Stats Glossary

Thoughts On Statistics

As you've probably noticed by now, I use statistics quite a bit around here, and a lot of them are of the sort that don't get shown on TV broadcasts or discussed by our illustrious broadcast crew.  You won't see mich discussion of pitcher wins or RBIs here.  I use stats that usually get filed under "advanced metrics" or "sabermetrics" and here's why (and I promise I'll make every attempt to avoid a long winded diatribe).  It's not to set myself up on one side of the "stats vs. scouting" or "old school vs. new school" debate or another.  I think both sides have plenty to offer to our understanding or baseball, but I tend to lean more towards a "new school" approach to the game while trying to avoid too much scorn for the old school approach.  

However, regardless of how we feel about the (false) dichotomies above, we all use stats and always have.  RBIs and ERA are just as much stats as as wRC+ and FIP.  It's just that traditionally we have used imperfect stats that give us a flawed or limited understanding of what a particular player contributes.  Often it is because, as with pitcher wins and RBIs, they measure things that aren't within the control of the player (e.g. runs scored by their team or men on base when they're hitting) or because they include other statistical noise that obscures what we're really trying to measure.  I don't feel there's any debate over whether or not stats have value, since we all use them.  I just figure if we're going to use stats, we might as well use the best ones available, the ones that give us the clearest understanding of the player or game.  I believe those are usually the "advanced" stats. 

They can seem intimidating at first, but anyone can figure them out.  I did, and I'm no economist or statistician, just a guy that took the time to do some reading and thinking. 

To that end, here's a glossary of some of the more common advanced stats that I refer to.  This is not comprehensive as some metrics are pretty self explanatory (K% or HR/FB for example), or I just don't refer to them very much, so I won't put them here.  Just enough so you can play along at home.  I can't take credit for pretty much any of this.  The explanations are either directly copied from, or heavily paraphrased from FanGraphs as that's where I started learning. I don't intend to take credit for their work, just to give it to you in a nutshell. If you want to read more (and I strongly encourage you to do so!) just follow each link to FanGraphs' more thorough explanations or check out their complete glossary here ---> [FanGraphs's Stats Glossary]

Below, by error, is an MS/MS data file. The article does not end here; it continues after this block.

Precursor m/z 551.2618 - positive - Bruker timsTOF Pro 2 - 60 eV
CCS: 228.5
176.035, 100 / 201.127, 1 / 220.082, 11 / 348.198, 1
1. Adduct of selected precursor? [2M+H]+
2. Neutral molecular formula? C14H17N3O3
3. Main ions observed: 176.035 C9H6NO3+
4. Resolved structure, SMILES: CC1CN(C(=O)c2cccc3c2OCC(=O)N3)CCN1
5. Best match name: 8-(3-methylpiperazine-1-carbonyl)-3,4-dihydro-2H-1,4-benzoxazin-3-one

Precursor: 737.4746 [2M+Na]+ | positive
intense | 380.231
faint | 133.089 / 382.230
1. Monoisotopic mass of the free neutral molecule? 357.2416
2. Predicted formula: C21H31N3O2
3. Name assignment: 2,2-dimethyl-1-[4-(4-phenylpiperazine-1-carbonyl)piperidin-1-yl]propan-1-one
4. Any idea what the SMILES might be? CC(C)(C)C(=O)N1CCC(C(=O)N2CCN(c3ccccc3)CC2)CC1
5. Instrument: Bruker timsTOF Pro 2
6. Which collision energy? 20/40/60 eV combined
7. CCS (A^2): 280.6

Offensive Stats:
  • OBP - On-Base Percentage.  Measures the percentage of times a player reaches base more accurately than Batting Average because it includes all of the scenarios in which a batter can reach base: Hits, walks and hit by pitch.

  • OPS and OPS+ - On-Base Percentage Plus Slugging.  Exactly what it sounds like, a player's OBP added to their Slugging Percentage.  It's not perfect, but it's the most mainstream catch-all stat for a player's overall offensive contributions.  OPS+ measure the same things, but is scaled so that 100 is league average OPS, and every point above or below 100 is a point above or below league average.

  • wOBA - Weighted On-Base Average.  This is one of the best catch-all offenseive metrics going, as it ascribes different values to different types of batting outcomes in terms of their likelihood of creating runs, and does so more accurately than Slugging Percentage.  Basically it's HRs > 3Bs > 2Bs > 1Bs > HBP > (unintentional) BBs in terms of value.  It is scaled to OBP, so .320 is about league average, .400 is excellent and .290 is pretty awful. 

  • wRC and wRC+ - Weighted Runs Created.  Also a great catch-all offensive metric.  It quantifies the same things as wOBA, but measures it in terms of how many runs a player creates for their team.  Like OPS+, wRC+ uses is scaled to 100 as league average and each point above or below 100 is a percentage point above or below league average.  So a player who has a wRC+ of 125 creates 25% more runs than league average.